gaming den design

Setting up Your Gaming Room: The Game den for Pro Gamers

Are you a pro gamer, or on your way to being one? Aiming to be a top streamer? Well, in any case, you need a fancy gaming den that defines your personality. No, of course, it’s not possible to talk about everything you love in a single room – but certainly, we can make a den that’s based on your strongest inspirations, a room that inspires you in turn.

What is a gaming den and what do you need for one?

PC gaming in a normal room is just boring. What you need is a den. A den can be a dedicated gaming room or just a corner – it doesn’t matter how you define it. It is a space dedicated to gaming and all that you love.

Just slapping a few posters of your favorite characters or franchises won’t do. It needs much more than that.

A den needs to get a particular mood going. It is your gaming room and so, it should be themed suitably.

The gaming den could be a small corner or even under the stairs (but not in the Cupboard Under the Stairs)

From a gaming computer to a gaming desk – just having everything “gaming” in this room won’t help. You need more than a gaming background and a few posters. In other words, the den is much more than your gaming setup alone.

You’re the kind of person who loves to play video games. Perhaps you have a favorite game that you can’t live without, or maybe you just enjoy playing online with other people. Either way, you probably want to make the best gaming room possible.

In this article, we’ll cover everything you need to know about making a great gaming room. We’ll cover how to set up your keyboard and mouse so they work well in space, what sort of lighting setup is best for gaming, and how to create an attractive and functional home for your games.

Set the theme

You’re going nowhere without a central theme. Here are some common theme ideas:

  1. Heavy RGB: Very vivid, colorful, and “happening.” Fancy stuff.
  2. Subtle RGB: A better alternative – good RGB accents that are synchronized and not all over the place.
  3. All-black (matte or glossy): A serious ambiance where your gaming setup seemingly starts exerting more gravity than usual.
  4. Minimalist: Compact parts and peripherals, no decorative elements, flat and plain areas instead of textures, etc. This is often the case with all-white builds, but I recommend having one “accent” color in this case.
  5. Color: You might be a huge fan of purple, blue, red, or something else. A color theme is less recommended because it seriously limits your options. But if you can find the main visible parts – chair, large mousepad, PC chassis, GPU shroud, etc. – in that color, it might be possible.

You might already have a favorite. You must select your own theme before you begin. This helps keep track of your progress, compare stuff, make faster decisions, and ultimately have a reference point.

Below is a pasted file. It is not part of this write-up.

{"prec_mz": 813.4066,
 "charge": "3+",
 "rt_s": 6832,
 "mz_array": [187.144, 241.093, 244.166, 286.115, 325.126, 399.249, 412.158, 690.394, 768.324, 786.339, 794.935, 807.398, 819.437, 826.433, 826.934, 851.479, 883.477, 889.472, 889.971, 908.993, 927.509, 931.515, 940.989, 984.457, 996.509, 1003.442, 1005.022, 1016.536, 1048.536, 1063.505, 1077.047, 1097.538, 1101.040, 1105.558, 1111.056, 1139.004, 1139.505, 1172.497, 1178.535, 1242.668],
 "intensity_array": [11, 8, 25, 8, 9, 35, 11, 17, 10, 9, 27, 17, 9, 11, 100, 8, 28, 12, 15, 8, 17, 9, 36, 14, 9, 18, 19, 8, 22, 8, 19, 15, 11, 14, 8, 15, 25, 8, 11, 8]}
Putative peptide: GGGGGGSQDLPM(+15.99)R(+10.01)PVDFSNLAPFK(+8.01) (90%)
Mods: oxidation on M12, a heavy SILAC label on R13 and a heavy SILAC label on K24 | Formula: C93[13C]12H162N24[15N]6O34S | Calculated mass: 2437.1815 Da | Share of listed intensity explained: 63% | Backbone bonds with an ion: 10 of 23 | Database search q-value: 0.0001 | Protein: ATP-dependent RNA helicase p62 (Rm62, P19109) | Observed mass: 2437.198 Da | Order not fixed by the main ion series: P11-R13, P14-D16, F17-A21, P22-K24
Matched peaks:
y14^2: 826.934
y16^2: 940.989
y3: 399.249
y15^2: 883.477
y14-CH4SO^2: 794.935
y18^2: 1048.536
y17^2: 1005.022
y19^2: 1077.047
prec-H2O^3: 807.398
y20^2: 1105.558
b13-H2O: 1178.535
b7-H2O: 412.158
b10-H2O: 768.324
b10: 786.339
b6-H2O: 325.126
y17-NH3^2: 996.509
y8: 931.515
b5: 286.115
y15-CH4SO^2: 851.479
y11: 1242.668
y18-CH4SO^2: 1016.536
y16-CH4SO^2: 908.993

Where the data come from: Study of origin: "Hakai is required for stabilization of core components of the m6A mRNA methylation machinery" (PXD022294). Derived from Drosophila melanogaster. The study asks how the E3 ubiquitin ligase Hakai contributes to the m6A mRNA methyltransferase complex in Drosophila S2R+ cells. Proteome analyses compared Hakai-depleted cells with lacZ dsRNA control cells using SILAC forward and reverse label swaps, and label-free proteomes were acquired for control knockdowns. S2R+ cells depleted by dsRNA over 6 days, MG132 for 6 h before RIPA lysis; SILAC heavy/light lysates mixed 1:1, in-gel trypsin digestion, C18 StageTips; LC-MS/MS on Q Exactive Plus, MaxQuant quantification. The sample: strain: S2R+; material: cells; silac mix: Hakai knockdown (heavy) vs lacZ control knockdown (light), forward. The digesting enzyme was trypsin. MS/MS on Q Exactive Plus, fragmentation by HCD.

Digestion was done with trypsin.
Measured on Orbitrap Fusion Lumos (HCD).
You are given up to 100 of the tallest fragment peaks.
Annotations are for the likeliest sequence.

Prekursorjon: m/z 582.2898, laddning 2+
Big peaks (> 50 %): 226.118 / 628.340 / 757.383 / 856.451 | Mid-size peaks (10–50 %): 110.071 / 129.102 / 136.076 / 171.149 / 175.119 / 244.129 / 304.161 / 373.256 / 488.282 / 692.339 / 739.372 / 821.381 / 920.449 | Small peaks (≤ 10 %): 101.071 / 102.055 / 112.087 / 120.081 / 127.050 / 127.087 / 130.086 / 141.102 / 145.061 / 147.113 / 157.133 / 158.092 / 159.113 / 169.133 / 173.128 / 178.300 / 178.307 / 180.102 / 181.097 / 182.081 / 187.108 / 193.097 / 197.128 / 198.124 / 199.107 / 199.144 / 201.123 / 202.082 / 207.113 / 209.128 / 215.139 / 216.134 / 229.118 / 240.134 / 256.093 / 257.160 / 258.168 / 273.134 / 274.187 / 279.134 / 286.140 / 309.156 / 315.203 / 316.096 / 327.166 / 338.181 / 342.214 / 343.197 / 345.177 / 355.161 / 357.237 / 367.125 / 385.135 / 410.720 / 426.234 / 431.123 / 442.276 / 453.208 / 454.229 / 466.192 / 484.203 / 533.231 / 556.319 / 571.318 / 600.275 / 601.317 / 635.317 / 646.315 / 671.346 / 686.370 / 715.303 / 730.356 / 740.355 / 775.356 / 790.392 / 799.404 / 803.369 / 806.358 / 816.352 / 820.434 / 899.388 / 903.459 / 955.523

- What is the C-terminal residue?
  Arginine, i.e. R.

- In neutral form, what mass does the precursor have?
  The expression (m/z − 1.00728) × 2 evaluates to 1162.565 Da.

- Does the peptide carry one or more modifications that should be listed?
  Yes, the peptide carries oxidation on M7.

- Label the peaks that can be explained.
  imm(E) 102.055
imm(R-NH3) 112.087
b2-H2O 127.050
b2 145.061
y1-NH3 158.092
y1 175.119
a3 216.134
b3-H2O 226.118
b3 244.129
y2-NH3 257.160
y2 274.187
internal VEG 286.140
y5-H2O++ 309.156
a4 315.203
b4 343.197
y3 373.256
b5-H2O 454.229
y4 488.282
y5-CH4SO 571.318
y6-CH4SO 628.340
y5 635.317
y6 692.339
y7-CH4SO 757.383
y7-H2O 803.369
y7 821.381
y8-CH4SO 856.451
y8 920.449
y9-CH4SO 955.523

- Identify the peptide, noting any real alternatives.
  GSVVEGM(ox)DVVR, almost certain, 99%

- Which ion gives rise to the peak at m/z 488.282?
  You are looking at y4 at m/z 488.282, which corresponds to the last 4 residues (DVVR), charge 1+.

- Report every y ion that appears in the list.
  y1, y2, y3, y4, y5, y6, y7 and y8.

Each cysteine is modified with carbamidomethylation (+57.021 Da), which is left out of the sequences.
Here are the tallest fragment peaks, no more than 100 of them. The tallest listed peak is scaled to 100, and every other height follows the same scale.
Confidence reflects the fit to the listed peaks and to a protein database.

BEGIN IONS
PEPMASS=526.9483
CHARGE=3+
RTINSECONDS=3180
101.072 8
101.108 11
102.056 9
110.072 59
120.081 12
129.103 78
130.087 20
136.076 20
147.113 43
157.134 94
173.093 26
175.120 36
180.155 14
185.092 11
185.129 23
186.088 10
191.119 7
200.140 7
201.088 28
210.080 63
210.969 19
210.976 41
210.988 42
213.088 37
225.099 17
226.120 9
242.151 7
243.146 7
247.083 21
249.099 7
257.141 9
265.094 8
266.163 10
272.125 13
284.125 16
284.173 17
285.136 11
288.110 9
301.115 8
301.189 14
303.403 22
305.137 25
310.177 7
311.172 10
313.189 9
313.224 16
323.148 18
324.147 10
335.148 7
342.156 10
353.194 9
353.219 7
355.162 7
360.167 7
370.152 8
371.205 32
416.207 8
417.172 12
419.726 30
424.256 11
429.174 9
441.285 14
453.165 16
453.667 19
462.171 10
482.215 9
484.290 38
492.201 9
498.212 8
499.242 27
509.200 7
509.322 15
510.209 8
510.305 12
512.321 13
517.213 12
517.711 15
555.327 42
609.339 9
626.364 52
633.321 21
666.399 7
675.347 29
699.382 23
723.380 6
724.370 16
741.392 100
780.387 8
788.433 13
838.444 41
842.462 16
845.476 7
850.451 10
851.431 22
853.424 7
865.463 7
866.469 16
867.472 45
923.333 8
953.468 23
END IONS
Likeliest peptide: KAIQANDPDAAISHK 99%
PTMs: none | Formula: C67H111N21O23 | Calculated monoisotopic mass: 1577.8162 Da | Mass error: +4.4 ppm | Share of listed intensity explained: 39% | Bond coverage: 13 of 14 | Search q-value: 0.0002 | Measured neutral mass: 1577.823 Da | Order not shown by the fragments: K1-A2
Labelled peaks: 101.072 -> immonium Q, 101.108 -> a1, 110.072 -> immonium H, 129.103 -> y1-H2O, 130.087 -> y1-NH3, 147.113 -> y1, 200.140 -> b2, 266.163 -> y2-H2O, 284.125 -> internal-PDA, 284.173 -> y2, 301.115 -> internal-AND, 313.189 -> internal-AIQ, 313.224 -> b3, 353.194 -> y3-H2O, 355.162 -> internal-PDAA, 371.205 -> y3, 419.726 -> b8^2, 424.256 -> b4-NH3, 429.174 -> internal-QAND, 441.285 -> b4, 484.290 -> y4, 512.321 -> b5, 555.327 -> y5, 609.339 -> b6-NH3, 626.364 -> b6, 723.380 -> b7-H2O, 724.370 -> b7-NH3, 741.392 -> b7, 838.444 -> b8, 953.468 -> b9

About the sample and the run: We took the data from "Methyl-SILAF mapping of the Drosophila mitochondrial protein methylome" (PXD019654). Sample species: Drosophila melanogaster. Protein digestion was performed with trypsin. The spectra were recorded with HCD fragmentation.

Once you have a theme, I recommend going on the internet (Reddit, Google Images, Pinterest – whatever) and searching for “theme name” + gaming room ideas – for example, minimalist white gaming room ideas.

Note down important ideas and then move forward.

Creating each theme is different and it limits what you can buy in different ways. For example, when setting up a subtle RGB gaming room, you need as many RGB-enabled devices and peripherals as possible that can be synchronized using a single software. Needless to mention, it limits you on what companies you can buy from.

The classic all-black and the haphazard heavy RGB are notably forgiving in this regard. All-black isn’t so limiting because, well, you’ll find a bunch of options in black for literally everything. For a heavy RGB gaming den, you’ll find an RGB-enabled part for everything too, and since there’s no need to synchronize, it’s all fair game.

Gaming setup: Choosing the right desk, chair, and gaming PC

A gaming den needs a central setup that you love. It can be a neat and minimalist setup you do yourself, a complexly engineered one with interior design help, themed around a color or with tons of posters, or a crowded and busy setup with a bunch of stuff all around.

A game room might have some overlap with designing a home theater room – such as sound, light, and ambiance requirements – but there’s one stark difference. In a movie room, you’re a passive component of the room. In a gaming room, it’s all revolving around you.

That’s why we need to pay special attention to where you sit, where you put your stuff, and how you position yourself. All this begins with choosing the right desk, chair, monitor(s), and even the PC parts (case, peripherals, video card, etc.).

For example:

  • If you’re going for a glittery look, you might want parts that have breathing RGBs including your RAM sticks and the GPU with a transparent case.
  • If you’re going for a matte black look – you have to choose as silent, serious, and plain black parts as possible.
  • If you’re after a minimal white look, you need to pay attention to the form factors and have an accent color that’s the same – for example, the light on your monitor, mouse, and case power all should be blue or red while the whole theme is white, to better pull attention to the whiteness of it all.

Also read: Gaming desk & chair buying guide

Lights: Loads of Aarrrgeebee!

From RGB strips to ambient lights – you have tons of lighting options today. You can either go for loads of RGB if that’s the theme you’re going after or set them all to a single color which you keep changing – this will work with any color of setup and room.

Always go with app-controlled devices. I’d recommend those controlled with mobile apps to not add even more clutter to your PC. This includes smart lights that change brightness, color, etc. from a single universal phone all.